B.A. Relfe, Clayton

Privilege of rank shields misbehaviour

Re: Military has ignored past sexual misconduct reports — will that happen again? May 30.

Canada’s military is satisfied with the status quo, thank you very much, and for a very good reason. The respect and power that rank creates shreds all consequences of bad behaviour. The game is always rigged in favour of rank. The federal public service is not much different.

Brenda Turner, Orléans

Don’t keep spending money on war

Re: Canada eyes shells for Ukraine, May 31.

This article, about our “officials talking to South Korea about a deal worth up to $500 million” to purchase 100,000 artillery shells, strengthens my belief that the end result of this nonsense war is the death and suffering of Ukrainians and Russians alike; a complete loss of economic opportunities worldwide; a shortage of supplies; sky-rocketing inflation; and a renewed rush by our beloved country Canada and NATO to place orders for new weapons. All to either force regime change in Russia or weaken it militarily.

Advertisement 13

Article content

With all due respect, the only winner after all this will be American defence firms. I’d rather see my tax dollars spent on peaceful solutions and the common good for all than on enriching the weapons manufacturers regardless of who those merchants of death are.

Badih Shadid, Ottawa

Redirect resources to the environment

Where does Prime Minister Justin Trudeau find the $500 million to pay for shells to prolong the war in Ukraine? Canada has already sent more than $1 billion worth of aid to that country.

In Canada, we are now facing the long summer of forest fires. Surely we need to start spending our resources on improving our forestry practices?

1. Clear-cutting must be forbidden: Some trees must be left to mature and deciduous trees must be left as firebreaks.

Advertisement 14

Article content

2. Replanting: Lumber companies must be required to replant the forest, not just the trees they make money from.

3. Railways must be required to look after their tracks: by keeping them clear of straw and any other debris that might catch fire. Such legislation should be enforced by government police who patrol the tracks for fires and fire hazards. This prevention strategy is used in Finland.

Margaret Tyson, Ottawa

Do better for Afghans stuck in hiding

Re: Afghan activist stuck in hiding, May 30.

The story of an Afghan human rights defender in hiding is one of thousands in countries neighbouring the misogynist Taliban-controlled country.

Vulnerable families and individuals who were forced to flee are waiting for Canada to fulfil its promise of bringing 40,000 for resettlement here. The situation remains extremely dangerous and urgent, but the pace of Canadian action remains slow and bureaucratic.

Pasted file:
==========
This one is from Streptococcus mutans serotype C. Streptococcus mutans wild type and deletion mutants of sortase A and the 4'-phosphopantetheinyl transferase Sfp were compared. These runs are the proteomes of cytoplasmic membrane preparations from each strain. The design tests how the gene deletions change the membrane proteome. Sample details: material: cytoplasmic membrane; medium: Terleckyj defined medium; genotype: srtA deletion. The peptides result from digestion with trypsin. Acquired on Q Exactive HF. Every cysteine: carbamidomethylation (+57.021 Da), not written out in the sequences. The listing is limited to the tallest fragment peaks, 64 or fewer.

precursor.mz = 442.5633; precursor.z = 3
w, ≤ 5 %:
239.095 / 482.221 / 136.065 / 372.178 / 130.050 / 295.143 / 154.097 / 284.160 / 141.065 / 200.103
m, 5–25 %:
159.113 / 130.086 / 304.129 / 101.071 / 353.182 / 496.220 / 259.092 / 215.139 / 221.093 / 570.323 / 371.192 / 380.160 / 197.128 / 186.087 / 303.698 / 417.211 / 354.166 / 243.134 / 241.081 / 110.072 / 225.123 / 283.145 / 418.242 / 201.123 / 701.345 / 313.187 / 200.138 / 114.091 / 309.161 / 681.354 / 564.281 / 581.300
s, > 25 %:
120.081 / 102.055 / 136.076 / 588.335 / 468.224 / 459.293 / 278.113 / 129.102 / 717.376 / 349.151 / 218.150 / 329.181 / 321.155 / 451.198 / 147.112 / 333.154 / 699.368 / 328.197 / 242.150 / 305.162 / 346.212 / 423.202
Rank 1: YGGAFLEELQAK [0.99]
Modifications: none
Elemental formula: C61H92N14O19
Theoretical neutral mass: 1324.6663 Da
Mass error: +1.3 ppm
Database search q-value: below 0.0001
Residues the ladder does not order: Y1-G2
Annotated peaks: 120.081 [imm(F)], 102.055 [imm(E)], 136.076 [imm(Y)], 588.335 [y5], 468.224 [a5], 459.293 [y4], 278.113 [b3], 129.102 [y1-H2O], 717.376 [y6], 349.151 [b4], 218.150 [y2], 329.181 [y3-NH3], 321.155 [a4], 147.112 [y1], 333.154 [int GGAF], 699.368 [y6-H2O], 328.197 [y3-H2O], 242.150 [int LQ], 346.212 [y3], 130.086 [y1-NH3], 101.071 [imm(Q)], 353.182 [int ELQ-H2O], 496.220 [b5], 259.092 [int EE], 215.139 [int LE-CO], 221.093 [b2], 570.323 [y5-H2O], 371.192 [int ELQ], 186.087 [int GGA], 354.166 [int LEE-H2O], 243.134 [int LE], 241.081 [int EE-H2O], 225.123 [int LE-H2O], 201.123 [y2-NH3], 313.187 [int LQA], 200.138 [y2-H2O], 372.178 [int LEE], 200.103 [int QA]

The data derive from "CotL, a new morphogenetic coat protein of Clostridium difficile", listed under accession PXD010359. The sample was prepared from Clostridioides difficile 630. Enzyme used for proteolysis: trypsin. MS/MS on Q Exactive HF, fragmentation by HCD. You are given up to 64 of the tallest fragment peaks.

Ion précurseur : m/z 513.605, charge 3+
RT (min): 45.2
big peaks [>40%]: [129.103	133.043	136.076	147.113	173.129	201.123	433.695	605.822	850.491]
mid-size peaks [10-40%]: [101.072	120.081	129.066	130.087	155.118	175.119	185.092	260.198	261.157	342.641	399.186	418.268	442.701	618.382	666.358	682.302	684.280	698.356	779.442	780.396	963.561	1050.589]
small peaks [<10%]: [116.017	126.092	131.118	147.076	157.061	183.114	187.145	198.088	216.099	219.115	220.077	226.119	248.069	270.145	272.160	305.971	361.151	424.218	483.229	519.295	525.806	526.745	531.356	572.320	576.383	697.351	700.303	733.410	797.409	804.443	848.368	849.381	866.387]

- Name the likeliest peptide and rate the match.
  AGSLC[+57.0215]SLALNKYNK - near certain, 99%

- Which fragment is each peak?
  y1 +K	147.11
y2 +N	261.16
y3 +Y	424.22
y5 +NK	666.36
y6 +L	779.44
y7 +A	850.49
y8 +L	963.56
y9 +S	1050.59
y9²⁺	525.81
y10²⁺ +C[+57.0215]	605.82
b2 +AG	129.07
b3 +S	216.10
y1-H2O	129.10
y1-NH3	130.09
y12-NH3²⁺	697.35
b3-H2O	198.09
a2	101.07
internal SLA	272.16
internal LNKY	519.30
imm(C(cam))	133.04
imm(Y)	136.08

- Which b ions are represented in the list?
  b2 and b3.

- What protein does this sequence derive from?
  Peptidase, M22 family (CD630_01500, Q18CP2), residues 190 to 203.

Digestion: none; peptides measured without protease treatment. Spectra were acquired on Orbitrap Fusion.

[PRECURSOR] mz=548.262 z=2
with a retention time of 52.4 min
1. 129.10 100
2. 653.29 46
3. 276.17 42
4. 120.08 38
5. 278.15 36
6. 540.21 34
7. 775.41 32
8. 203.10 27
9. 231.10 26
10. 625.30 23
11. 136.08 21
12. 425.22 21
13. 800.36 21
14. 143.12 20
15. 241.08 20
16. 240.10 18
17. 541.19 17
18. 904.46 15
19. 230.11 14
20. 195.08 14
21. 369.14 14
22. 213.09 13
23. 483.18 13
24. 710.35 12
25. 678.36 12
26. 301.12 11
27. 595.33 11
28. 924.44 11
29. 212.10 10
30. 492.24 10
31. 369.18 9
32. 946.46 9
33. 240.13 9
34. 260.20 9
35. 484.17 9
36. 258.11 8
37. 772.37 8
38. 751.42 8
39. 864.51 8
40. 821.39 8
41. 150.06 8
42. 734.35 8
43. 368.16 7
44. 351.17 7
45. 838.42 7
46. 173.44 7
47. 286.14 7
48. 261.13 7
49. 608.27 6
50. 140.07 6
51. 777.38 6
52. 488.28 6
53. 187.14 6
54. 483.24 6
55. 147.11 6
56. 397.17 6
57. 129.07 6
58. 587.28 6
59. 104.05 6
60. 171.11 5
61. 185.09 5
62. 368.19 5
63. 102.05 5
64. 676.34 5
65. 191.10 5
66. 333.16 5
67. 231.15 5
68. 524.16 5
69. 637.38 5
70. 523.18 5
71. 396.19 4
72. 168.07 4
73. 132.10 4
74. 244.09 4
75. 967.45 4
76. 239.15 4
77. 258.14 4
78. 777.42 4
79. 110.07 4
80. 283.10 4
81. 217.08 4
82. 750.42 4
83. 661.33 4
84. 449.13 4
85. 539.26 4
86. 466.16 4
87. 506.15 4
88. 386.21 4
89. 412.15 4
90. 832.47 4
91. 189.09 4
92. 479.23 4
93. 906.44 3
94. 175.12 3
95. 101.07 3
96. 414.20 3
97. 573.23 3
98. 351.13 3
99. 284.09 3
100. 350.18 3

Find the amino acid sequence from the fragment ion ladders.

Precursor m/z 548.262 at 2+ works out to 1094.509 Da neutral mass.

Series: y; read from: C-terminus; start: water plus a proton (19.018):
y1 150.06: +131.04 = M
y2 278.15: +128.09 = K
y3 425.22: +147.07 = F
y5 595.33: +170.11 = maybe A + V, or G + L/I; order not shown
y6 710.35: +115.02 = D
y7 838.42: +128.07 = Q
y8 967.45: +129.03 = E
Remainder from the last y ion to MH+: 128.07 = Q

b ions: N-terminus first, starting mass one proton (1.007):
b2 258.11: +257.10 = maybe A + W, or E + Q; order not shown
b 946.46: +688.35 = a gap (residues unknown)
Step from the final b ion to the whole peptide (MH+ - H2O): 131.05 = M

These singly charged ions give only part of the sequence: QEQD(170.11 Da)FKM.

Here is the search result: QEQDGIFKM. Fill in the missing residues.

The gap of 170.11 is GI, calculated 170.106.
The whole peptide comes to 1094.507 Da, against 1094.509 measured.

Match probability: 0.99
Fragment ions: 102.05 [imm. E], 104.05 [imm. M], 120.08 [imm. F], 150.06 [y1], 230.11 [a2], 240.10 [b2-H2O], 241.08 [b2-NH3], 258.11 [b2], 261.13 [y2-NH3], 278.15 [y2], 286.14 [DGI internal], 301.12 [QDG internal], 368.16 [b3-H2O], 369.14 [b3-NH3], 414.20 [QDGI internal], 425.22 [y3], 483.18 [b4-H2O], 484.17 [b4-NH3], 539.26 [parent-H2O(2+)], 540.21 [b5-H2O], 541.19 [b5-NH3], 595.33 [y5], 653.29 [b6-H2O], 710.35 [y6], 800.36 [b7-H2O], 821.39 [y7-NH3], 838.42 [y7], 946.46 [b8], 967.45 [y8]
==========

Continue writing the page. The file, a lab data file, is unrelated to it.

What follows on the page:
Advertisement 15

Article content

What is stopping the federal government from adding more staff at Canadian embassies and high commissions in nearby counties; speeding up approvals by doing the necessary medical and security approvals in one place at the same time – not months apart; and issuing expedited visas as is being done for Ukrainians?

Time is critical. Afghans are paying $1,500 each for a one-year visa to neighbouring countries. The catch is they must return to Afghanistan every 60 days to renew. If they don’t, and are caught, they can be deported or detained. They fear not having money for rent or food. They fear the knock on the door. We know these stories from the past. Canada can, and must, do so much better.

Fran Harding, Ottawa

A constitutional mess lies ahead

Re: Letter, Queen’s longevity may doom successor, June 2.

A letter-writer warns us to steel ourselves for the monarchy to wither and fade once we lose the Queen. What we should really steel ourselves for, I believe, is the inter-provincial wrangling,
interminable federal-provincial conferences and general discord that would inevitably follow the monarchy’s demise as Canada transitions to … what?

Thomas Frisch, Ottawa

Advertisement 1


Postmedia is committed to maintaining a lively but civil forum for discussion and encourage all readers to share their views on our articles. Comments may take up to an hour for moderation before appearing on the site. We ask you to keep your comments relevant and respectful. We have enabled email notifications—you will now receive an email if you receive a reply to your comment, there is an update to a comment thread you follow or if a user you follow comments. Visit our Community Guidelines for more information and details on how to adjust your email settings.